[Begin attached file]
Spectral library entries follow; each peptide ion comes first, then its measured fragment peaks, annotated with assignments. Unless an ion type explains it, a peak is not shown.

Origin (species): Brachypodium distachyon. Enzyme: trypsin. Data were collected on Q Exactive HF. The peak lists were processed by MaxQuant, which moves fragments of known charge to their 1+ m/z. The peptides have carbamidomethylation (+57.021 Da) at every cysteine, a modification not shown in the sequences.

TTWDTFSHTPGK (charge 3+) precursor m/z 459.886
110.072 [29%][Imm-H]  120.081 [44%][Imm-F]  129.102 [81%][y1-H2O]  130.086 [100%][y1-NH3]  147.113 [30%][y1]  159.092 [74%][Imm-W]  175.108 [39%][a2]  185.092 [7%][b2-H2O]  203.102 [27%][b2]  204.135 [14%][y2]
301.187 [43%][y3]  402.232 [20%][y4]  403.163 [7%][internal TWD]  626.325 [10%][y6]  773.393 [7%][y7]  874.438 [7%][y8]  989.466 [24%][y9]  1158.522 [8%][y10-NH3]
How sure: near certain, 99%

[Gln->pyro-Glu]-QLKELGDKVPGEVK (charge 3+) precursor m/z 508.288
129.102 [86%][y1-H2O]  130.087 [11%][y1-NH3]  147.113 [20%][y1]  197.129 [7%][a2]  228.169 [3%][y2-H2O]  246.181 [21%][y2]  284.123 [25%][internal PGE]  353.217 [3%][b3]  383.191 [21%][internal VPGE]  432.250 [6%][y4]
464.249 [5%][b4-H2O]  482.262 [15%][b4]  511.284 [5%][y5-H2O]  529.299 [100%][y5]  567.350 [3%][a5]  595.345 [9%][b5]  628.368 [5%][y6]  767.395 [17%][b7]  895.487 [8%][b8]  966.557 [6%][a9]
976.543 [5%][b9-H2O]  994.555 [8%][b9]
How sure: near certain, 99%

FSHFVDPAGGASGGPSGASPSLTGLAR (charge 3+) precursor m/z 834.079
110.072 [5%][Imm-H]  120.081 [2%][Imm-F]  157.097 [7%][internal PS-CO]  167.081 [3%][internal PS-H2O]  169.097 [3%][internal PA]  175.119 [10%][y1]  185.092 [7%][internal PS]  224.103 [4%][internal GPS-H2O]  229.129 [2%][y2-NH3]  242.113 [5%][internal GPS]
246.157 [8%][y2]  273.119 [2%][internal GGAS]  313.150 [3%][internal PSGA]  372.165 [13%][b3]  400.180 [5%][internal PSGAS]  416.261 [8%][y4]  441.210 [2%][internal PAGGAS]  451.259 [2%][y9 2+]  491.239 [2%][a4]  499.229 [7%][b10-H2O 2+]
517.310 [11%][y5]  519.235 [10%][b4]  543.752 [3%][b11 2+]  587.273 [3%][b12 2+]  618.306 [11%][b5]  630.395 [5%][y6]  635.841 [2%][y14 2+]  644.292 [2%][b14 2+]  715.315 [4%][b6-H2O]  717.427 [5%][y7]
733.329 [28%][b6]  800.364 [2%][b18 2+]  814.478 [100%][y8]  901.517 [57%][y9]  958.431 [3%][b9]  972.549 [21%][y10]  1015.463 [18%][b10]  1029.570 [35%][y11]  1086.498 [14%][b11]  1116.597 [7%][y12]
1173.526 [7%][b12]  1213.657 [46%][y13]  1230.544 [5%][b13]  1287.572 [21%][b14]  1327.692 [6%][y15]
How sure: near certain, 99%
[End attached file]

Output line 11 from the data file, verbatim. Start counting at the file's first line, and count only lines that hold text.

How sure: near certain, 99%